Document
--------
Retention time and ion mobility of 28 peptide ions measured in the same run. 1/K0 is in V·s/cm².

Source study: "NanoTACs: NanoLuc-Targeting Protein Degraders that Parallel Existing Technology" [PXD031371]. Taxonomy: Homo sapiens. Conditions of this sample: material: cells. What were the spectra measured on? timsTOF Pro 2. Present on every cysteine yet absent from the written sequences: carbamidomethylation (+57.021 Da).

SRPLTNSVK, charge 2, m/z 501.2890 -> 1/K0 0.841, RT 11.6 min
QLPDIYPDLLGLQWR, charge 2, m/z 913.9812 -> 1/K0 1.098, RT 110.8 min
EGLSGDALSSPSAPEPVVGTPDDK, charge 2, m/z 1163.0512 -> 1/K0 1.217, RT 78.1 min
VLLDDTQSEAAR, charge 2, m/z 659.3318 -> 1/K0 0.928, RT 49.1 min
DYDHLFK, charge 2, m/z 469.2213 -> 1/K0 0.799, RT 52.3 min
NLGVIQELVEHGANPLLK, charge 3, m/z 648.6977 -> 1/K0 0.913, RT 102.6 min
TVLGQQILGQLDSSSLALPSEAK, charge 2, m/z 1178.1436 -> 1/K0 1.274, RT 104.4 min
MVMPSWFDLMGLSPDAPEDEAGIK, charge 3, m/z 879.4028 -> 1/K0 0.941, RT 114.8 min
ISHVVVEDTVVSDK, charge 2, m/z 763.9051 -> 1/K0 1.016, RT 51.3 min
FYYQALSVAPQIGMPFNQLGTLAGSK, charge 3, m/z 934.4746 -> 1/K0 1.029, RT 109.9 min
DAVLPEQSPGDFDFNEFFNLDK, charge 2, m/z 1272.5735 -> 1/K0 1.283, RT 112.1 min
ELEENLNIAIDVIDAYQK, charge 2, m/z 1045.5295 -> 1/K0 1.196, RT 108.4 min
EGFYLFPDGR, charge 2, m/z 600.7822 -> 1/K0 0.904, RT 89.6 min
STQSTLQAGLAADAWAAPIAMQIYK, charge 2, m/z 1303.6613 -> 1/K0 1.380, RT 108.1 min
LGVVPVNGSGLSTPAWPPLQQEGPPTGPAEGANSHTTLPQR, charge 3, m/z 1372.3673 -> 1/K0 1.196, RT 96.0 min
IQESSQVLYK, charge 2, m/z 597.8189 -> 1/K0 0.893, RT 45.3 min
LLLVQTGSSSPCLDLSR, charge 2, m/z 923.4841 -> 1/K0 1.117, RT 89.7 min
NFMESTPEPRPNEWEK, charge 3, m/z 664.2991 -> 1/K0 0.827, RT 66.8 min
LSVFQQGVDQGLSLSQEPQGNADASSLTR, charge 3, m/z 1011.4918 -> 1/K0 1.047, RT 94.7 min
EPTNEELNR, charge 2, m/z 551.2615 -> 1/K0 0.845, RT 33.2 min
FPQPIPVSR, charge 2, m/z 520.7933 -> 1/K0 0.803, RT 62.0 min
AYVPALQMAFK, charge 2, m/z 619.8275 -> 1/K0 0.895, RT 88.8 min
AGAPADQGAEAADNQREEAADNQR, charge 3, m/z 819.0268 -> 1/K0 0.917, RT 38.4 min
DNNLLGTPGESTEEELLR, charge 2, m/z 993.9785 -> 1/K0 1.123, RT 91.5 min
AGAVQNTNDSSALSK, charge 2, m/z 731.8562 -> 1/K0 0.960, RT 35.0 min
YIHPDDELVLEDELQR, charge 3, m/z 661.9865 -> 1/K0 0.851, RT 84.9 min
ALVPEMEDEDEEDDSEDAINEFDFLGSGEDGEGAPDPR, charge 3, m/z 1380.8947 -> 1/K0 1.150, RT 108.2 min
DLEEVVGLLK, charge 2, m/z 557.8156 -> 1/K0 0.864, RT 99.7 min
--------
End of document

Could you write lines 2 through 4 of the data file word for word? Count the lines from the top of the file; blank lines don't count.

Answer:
Source study: "NanoTACs: NanoLuc-Targeting Protein Degraders that Parallel Existing Technology" [PXD031371]. Taxonomy: Homo sapiens. Conditions of this sample: material: cells. What were the spectra measured on? timsTOF Pro 2. Present on every cysteine yet absent from the written sequences: carbamidomethylation (+57.021 Da).

SRPLTNSVK, charge 2, m/z 501.2890 -> 1/K0 0.841, RT 11.6 min
QLPDIYPDLLGLQWR, charge 2, m/z 913.9812 -> 1/K0 1.098, RT 110.8 min